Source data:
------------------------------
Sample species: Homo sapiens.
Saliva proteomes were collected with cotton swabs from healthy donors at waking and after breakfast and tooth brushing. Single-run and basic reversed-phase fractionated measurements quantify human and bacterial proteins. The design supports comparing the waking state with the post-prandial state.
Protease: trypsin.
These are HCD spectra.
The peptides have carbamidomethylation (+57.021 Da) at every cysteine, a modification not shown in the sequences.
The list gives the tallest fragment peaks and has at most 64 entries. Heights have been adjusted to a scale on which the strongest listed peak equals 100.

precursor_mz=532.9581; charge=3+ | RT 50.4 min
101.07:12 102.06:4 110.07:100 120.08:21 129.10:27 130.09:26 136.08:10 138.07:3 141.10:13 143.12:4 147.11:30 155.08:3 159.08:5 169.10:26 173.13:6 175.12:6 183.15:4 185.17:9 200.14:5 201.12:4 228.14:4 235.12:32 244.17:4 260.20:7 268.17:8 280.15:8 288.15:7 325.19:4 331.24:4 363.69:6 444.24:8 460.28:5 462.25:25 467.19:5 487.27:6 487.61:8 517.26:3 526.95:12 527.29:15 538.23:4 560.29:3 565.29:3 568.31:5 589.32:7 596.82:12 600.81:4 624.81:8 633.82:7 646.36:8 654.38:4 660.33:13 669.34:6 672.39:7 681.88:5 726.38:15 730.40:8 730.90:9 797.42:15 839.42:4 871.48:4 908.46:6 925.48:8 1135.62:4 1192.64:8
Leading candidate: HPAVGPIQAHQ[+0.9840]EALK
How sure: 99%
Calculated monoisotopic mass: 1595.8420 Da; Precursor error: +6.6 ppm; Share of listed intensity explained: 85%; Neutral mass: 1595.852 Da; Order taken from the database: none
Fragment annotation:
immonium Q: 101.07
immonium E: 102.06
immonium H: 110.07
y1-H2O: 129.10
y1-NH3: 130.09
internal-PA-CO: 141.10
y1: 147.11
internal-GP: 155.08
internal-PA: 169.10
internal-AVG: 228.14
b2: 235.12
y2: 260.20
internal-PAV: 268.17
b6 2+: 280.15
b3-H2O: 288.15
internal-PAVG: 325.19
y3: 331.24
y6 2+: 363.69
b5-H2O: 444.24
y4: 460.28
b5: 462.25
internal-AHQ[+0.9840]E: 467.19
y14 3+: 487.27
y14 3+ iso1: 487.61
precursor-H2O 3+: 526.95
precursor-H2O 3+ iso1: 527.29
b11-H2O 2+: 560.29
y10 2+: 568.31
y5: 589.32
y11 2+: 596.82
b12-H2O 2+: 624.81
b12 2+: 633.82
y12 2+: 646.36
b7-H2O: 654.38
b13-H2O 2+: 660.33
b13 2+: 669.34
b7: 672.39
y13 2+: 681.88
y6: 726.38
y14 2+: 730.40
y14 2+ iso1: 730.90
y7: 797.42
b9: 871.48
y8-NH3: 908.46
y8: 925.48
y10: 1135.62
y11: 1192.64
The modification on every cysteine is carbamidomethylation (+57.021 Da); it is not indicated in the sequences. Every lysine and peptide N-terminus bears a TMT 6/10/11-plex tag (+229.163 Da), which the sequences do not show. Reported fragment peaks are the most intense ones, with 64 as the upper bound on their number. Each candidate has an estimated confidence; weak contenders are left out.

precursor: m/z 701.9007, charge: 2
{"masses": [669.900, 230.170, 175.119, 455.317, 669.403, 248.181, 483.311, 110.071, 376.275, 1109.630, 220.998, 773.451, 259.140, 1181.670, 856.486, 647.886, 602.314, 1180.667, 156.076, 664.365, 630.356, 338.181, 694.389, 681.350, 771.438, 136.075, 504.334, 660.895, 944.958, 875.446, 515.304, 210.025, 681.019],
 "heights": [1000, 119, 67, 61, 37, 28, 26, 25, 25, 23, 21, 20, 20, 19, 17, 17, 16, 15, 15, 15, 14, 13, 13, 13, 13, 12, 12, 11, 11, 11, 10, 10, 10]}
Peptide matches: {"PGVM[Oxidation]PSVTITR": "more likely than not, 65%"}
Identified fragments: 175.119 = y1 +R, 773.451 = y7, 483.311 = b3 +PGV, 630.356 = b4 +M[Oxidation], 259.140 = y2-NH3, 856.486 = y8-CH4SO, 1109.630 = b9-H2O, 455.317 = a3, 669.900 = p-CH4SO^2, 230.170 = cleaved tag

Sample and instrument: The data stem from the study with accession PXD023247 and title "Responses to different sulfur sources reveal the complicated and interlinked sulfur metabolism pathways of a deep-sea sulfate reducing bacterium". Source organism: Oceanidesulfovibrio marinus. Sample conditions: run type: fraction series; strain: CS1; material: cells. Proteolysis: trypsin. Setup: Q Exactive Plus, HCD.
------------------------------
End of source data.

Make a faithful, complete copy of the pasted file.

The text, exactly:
Sample species: Homo sapiens.
Saliva proteomes were collected with cotton swabs from healthy donors at waking and after breakfast and tooth brushing. Single-run and basic reversed-phase fractionated measurements quantify human and bacterial proteins. The design supports comparing the waking state with the post-prandial state.
Protease: trypsin.
These are HCD spectra.
The peptides have carbamidomethylation (+57.021 Da) at every cysteine, a modification not shown in the sequences.
The list gives the tallest fragment peaks and has at most 64 entries. Heights have been adjusted to a scale on which the strongest listed peak equals 100.

precursor_mz=532.9581; charge=3+ | RT 50.4 min
101.07:12 102.06:4 110.07:100 120.08:21 129.10:27 130.09:26 136.08:10 138.07:3 141.10:13 143.12:4 147.11:30 155.08:3 159.08:5 169.10:26 173.13:6 175.12:6 183.15:4 185.17:9 200.14:5 201.12:4 228.14:4 235.12:32 244.17:4 260.20:7 268.17:8 280.15:8 288.15:7 325.19:4 331.24:4 363.69:6 444.24:8 460.28:5 462.25:25 467.19:5 487.27:6 487.61:8 517.26:3 526.95:12 527.29:15 538.23:4 560.29:3 565.29:3 568.31:5 589.32:7 596.82:12 600.81:4 624.81:8 633.82:7 646.36:8 654.38:4 660.33:13 669.34:6 672.39:7 681.88:5 726.38:15 730.40:8 730.90:9 797.42:15 839.42:4 871.48:4 908.46:6 925.48:8 1135.62:4 1192.64:8
Leading candidate: HPAVGPIQAHQ[+0.9840]EALK
How sure: 99%
Calculated monoisotopic mass: 1595.8420 Da; Precursor error: +6.6 ppm; Share of listed intensity explained: 85%; Neutral mass: 1595.852 Da; Order taken from the database: none
Fragment annotation:
immonium Q: 101.07
immonium E: 102.06
immonium H: 110.07
y1-H2O: 129.10
y1-NH3: 130.09
internal-PA-CO: 141.10
y1: 147.11
internal-GP: 155.08
internal-PA: 169.10
internal-AVG: 228.14
b2: 235.12
y2: 260.20
internal-PAV: 268.17
b6 2+: 280.15
b3-H2O: 288.15
internal-PAVG: 325.19
y3: 331.24
y6 2+: 363.69
b5-H2O: 444.24
y4: 460.28
b5: 462.25
internal-AHQ[+0.9840]E: 467.19
y14 3+: 487.27
y14 3+ iso1: 487.61
precursor-H2O 3+: 526.95
precursor-H2O 3+ iso1: 527.29
b11-H2O 2+: 560.29
y10 2+: 568.31
y5: 589.32
y11 2+: 596.82
b12-H2O 2+: 624.81
b12 2+: 633.82
y12 2+: 646.36
b7-H2O: 654.38
b13-H2O 2+: 660.33
b13 2+: 669.34
b7: 672.39
y13 2+: 681.88
y6: 726.38
y14 2+: 730.40
y14 2+ iso1: 730.90
y7: 797.42
b9: 871.48
y8-NH3: 908.46
y8: 925.48
y10: 1135.62
y11: 1192.64
The modification on every cysteine is carbamidomethylation (+57.021 Da); it is not indicated in the sequences. Every lysine and peptide N-terminus bears a TMT 6/10/11-plex tag (+229.163 Da), which the sequences do not show. Reported fragment peaks are the most intense ones, with 64 as the upper bound on their number. Each candidate has an estimated confidence; weak contenders are left out.

precursor: m/z 701.9007, charge: 2
{"masses": [669.900, 230.170, 175.119, 455.317, 669.403, 248.181, 483.311, 110.071, 376.275, 1109.630, 220.998, 773.451, 259.140, 1181.670, 856.486, 647.886, 602.314, 1180.667, 156.076, 664.365, 630.356, 338.181, 694.389, 681.350, 771.438, 136.075, 504.334, 660.895, 944.958, 875.446, 515.304, 210.025, 681.019],
 "heights": [1000, 119, 67, 61, 37, 28, 26, 25, 25, 23, 21, 20, 20, 19, 17, 17, 16, 15, 15, 15, 14, 13, 13, 13, 13, 12, 12, 11, 11, 11, 10, 10, 10]}
Peptide matches: {"PGVM[Oxidation]PSVTITR": "more likely than not, 65%"}
Identified fragments: 175.119 = y1 +R, 773.451 = y7, 483.311 = b3 +PGV, 630.356 = b4 +M[Oxidation], 259.140 = y2-NH3, 856.486 = y8-CH4SO, 1109.630 = b9-H2O, 455.317 = a3, 669.900 = p-CH4SO^2, 230.170 = cleaved tag

Sample and instrument: The data stem from the study with accession PXD023247 and title "Responses to different sulfur sources reveal the complicated and interlinked sulfur metabolism pathways of a deep-sea sulfate reducing bacterium". Source organism: Oceanidesulfovibrio marinus. Sample conditions: run type: fraction series; strain: CS1; material: cells. Proteolysis: trypsin. Setup: Q Exactive Plus, HCD.